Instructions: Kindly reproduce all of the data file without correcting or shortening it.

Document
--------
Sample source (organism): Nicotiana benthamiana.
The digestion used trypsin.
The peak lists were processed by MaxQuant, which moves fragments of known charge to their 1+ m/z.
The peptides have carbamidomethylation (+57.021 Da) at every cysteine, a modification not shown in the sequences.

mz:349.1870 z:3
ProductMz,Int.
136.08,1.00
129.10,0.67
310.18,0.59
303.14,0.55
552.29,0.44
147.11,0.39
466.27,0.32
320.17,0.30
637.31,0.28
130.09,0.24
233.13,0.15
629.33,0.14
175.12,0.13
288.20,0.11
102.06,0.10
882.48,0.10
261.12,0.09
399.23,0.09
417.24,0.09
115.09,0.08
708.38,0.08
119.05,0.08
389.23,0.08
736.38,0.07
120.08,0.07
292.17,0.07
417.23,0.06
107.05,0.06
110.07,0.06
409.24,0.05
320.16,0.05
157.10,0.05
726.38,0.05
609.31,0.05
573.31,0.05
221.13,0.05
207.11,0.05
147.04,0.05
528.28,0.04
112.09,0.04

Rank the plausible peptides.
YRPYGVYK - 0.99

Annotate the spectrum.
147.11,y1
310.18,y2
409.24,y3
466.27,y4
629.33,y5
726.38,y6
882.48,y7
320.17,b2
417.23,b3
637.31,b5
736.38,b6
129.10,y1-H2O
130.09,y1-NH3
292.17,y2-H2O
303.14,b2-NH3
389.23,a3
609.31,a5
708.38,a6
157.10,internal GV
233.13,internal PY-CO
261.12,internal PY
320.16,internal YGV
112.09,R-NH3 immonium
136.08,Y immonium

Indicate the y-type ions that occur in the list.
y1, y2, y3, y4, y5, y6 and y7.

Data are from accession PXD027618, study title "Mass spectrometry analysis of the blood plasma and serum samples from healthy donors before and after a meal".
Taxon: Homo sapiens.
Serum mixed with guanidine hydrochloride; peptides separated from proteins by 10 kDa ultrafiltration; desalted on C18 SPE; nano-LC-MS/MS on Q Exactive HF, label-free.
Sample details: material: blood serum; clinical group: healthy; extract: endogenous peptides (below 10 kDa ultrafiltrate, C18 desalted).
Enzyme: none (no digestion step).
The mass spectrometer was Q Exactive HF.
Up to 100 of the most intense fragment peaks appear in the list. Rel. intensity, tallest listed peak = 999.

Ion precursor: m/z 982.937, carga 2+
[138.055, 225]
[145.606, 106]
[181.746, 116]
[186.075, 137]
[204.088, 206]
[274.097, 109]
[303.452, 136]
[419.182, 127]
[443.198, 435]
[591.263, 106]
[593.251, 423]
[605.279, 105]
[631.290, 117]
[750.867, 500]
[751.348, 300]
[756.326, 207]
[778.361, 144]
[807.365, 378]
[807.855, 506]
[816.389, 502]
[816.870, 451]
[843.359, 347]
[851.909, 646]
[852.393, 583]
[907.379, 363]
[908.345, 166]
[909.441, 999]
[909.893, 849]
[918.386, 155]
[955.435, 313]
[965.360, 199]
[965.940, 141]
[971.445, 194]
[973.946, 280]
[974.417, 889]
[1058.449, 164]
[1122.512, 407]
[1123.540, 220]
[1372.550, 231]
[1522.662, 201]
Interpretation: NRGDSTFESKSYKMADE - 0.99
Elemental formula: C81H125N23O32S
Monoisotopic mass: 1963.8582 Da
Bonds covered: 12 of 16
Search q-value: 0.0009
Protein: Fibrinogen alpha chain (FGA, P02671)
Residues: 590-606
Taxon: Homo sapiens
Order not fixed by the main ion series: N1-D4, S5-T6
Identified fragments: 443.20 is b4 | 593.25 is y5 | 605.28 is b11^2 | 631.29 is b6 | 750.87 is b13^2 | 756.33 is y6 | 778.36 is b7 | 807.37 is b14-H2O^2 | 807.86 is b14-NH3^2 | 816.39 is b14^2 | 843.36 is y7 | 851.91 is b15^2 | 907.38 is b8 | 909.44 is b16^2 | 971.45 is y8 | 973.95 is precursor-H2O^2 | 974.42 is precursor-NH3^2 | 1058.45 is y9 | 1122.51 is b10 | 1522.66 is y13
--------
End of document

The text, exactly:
Sample source (organism): Nicotiana benthamiana.
The digestion used trypsin.
The peak lists were processed by MaxQuant, which moves fragments of known charge to their 1+ m/z.
The peptides have carbamidomethylation (+57.021 Da) at every cysteine, a modification not shown in the sequences.

mz:349.1870 z:3
ProductMz,Int.
136.08,1.00
129.10,0.67
310.18,0.59
303.14,0.55
552.29,0.44
147.11,0.39
466.27,0.32
320.17,0.30
637.31,0.28
130.09,0.24
233.13,0.15
629.33,0.14
175.12,0.13
288.20,0.11
102.06,0.10
882.48,0.10
261.12,0.09
399.23,0.09
417.24,0.09
115.09,0.08
708.38,0.08
119.05,0.08
389.23,0.08
736.38,0.07
120.08,0.07
292.17,0.07
417.23,0.06
107.05,0.06
110.07,0.06
409.24,0.05
320.16,0.05
157.10,0.05
726.38,0.05
609.31,0.05
573.31,0.05
221.13,0.05
207.11,0.05
147.04,0.05
528.28,0.04
112.09,0.04

Rank the plausible peptides.
YRPYGVYK - 0.99

Annotate the spectrum.
147.11,y1
310.18,y2
409.24,y3
466.27,y4
629.33,y5
726.38,y6
882.48,y7
320.17,b2
417.23,b3
637.31,b5
736.38,b6
129.10,y1-H2O
130.09,y1-NH3
292.17,y2-H2O
303.14,b2-NH3
389.23,a3
609.31,a5
708.38,a6
157.10,internal GV
233.13,internal PY-CO
261.12,internal PY
320.16,internal YGV
112.09,R-NH3 immonium
136.08,Y immonium

Indicate the y-type ions that occur in the list.
y1, y2, y3, y4, y5, y6 and y7.

Data are from accession PXD027618, study title "Mass spectrometry analysis of the blood plasma and serum samples from healthy donors before and after a meal".
Taxon: Homo sapiens.
Serum mixed with guanidine hydrochloride; peptides separated from proteins by 10 kDa ultrafiltration; desalted on C18 SPE; nano-LC-MS/MS on Q Exactive HF, label-free.
Sample details: material: blood serum; clinical group: healthy; extract: endogenous peptides (below 10 kDa ultrafiltrate, C18 desalted).
Enzyme: none (no digestion step).
The mass spectrometer was Q Exactive HF.
Up to 100 of the most intense fragment peaks appear in the list. Rel. intensity, tallest listed peak = 999.

Ion precursor: m/z 982.937, carga 2+
[138.055, 225]
[145.606, 106]
[181.746, 116]
[186.075, 137]
[204.088, 206]
[274.097, 109]
[303.452, 136]
[419.182, 127]
[443.198, 435]
[591.263, 106]
[593.251, 423]
[605.279, 105]
[631.290, 117]
[750.867, 500]
[751.348, 300]
[756.326, 207]
[778.361, 144]
[807.365, 378]
[807.855, 506]
[816.389, 502]
[816.870, 451]
[843.359, 347]
[851.909, 646]
[852.393, 583]
[907.379, 363]
[908.345, 166]
[909.441, 999]
[909.893, 849]
[918.386, 155]
[955.435, 313]
[965.360, 199]
[965.940, 141]
[971.445, 194]
[973.946, 280]
[974.417, 889]
[1058.449, 164]
[1122.512, 407]
[1123.540, 220]
[1372.550, 231]
[1522.662, 201]
Interpretation: NRGDSTFESKSYKMADE - 0.99
Elemental formula: C81H125N23O32S
Monoisotopic mass: 1963.8582 Da
Bonds covered: 12 of 16
Search q-value: 0.0009
Protein: Fibrinogen alpha chain (FGA, P02671)
Residues: 590-606
Taxon: Homo sapiens
Order not fixed by the main ion series: N1-D4, S5-T6
Identified fragments: 443.20 is b4 | 593.25 is y5 | 605.28 is b11^2 | 631.29 is b6 | 750.87 is b13^2 | 756.33 is y6 | 778.36 is b7 | 807.37 is b14-H2O^2 | 807.86 is b14-NH3^2 | 816.39 is b14^2 | 843.36 is y7 | 851.91 is b15^2 | 907.38 is b8 | 909.44 is b16^2 | 971.45 is y8 | 973.95 is precursor-H2O^2 | 974.42 is precursor-NH3^2 | 1058.45 is y9 | 1122.51 is b10 | 1522.66 is y13